ARGUED: November 1, 2016
from the Order of the Commonwealth Court entered December 18,
2015 at No. 2023 CD 2014, vacating the Order of the Court of
Common Pleas of Cambria County entered October 13, 2014 at
No. 1223-2013, and remanding.
SAYLOR, C.J., BAER, TODD, DONOHUE, DOUGHERTY, WECHT, MUNDY,
case, two townships dispute the location of their common
boundary. Pursuant to the Second Class Township Code,
trial court appointed three commissioners to ascertain that
boundary. We granted allowance of appeal to consider whether
such commissioners, when tasked with determining the location
of a municipal boundary but concluding that they cannot do so
with certainty, may consider the townships' acquiescence
to a line used as the boundary and relied upon by residents,
and accordingly recommend the adoption of that alternative
line as the municipal boundary. We conclude that, in such a
narrow circumstance, the commissioners may rely upon the
equitable doctrine of acquiescence in making their
determination, and need not search indefinitely for evidence
of the original boundary. Accordingly, we reverse the order
of the Commonwealth Court and remand for reinstatement of the
trial court's order.
Township ("Adams") and Richland Township
("Richland"), both located in Cambria County,
dispute the location of their shared boundary. Adams was
carved out of Richland in 1870. Although the document that
established Adams presumably would have described the
boundary between the townships, that document has been lost.
The document is missing from the Cambria County Courthouse
and appears in no other repository of historical documents or
official records. No copies of the document are known to
exist. The townships and their residents long used a line
depicted in the Cambria County tax assessment map as the
2004, the townships were putative defendants in litigation
arising from an automobile accident, and they disputed their
liability based upon the location of the accident. With the
location of the true boundary thus in question, the townships
jointly hired a professional surveyor, Frederick Brown, to
identify and plot the boundary. Brown relied, in part, upon a
survey of nearby municipalities that was performed around
1930. That survey was not conducted to ascertain the boundary
between Adams and Richland, but purportedly depicted the
northernmost point where the townships meet. Brown further
considered a number of "monuments" that aided in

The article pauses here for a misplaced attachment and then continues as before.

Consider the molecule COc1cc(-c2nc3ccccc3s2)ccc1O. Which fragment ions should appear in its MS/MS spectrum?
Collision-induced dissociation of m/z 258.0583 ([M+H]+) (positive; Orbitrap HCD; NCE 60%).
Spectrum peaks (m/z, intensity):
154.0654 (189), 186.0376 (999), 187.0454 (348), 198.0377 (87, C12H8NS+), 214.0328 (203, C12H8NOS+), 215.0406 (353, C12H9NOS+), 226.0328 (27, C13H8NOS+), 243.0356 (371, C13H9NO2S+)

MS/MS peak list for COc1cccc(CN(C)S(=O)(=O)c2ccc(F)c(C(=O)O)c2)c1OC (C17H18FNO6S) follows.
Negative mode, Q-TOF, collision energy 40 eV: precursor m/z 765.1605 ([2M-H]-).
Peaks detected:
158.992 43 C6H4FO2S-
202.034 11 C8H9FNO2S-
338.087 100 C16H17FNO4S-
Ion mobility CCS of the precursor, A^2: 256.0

his location of that northernmost point along the boundary.
Brown believed that a monument to the south of that point
established a line, and that, because the original boundary
was a straight line, such a line could be extended to
determine the location of the southernmost point where the
townships meet. Thus, Brown opined, that line was the
original boundary between Adams and Richland. As further
support, Brown pointed to differentiations in macadam on two
roads near his proposed line.
2006, Watkins Glen Properties, Inc. ("Watkins
Glen"), was planning to develop a subdivision on a plot
of land that ostensibly was situated in both Adams and
Richland, and it sought clarification from the townships as
to the location of the municipal boundary. Richland advised
Watkins Glen to follow the tax assessment line, but Adams
advised the developer to follow the line established in
Brown's survey. The matter remained unresolved for seven
years before Watkins Glen requested that the townships
resolve their disagreement over the location of the boundary.
Accordingly, on April 17, 2013, Adams filed an action for a
declaratory judgment, seeking a judicial declaration that
Brown's proposed line represents the true boundary
between Adams and Richland. The trial court, in turn,
appointed a board of commissioners ("Board")
pursuant to Section 303 of the Second Class Township Code, 53
P.S. §§ 65101, et seq., to determine the
location of the boundary.
Board held hearings on November 15, 2013, December 20, 2013,
and April 4, 2014. In support of its position, Adams
presented the testimony of Frederick Brown, who explained the
reasoning behind his survey. Richland offered the testimony
of another professional surveyor, David Kalina. Kalina did
not conduct his own survey, but he testified that he
researched historical documents dating back to 1872. Kalina
agreed with Brown that the original boundary was a straight
line, but his research led him to conclude that the
northernmost point where Adams and Richland meet is a point
northeast of the location that Brown identified. Kalina
opined that the original boundary could be discerned by
extending a line from that point southward to a farm that he
identified as the original southern point of convergence
between the townships. Kalina believed that the older records
that he consulted were more reliable than the documents upon
which Brown relied, because they were created closer in time